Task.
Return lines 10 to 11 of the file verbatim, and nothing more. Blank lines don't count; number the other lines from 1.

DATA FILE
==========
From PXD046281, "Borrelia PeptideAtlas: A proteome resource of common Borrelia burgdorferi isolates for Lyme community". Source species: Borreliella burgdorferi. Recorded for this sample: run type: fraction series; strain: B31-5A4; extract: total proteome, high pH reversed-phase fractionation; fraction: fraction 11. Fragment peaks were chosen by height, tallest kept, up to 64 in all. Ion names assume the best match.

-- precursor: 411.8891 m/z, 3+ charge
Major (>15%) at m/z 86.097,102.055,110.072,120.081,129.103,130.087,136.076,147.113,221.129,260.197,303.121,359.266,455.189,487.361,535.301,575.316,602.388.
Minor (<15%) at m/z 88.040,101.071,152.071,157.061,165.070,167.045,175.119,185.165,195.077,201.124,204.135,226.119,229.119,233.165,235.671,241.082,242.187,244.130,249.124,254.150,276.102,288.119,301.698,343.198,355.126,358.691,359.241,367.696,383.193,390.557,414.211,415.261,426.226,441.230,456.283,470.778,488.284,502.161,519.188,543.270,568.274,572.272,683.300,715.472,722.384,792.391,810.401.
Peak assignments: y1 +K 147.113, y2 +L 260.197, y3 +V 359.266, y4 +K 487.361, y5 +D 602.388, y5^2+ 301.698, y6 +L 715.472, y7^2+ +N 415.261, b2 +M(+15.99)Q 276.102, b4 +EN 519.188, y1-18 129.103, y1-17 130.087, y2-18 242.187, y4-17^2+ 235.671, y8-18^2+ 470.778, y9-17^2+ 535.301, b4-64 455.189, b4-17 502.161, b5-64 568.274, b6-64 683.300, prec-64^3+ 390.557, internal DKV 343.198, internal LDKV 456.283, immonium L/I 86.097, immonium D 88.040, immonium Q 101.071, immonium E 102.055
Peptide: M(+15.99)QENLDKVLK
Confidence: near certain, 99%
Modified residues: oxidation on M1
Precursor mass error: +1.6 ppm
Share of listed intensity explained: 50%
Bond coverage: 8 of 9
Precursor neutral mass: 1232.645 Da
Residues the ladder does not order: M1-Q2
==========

Share of listed intensity explained: 50%
Bond coverage: 8 of 9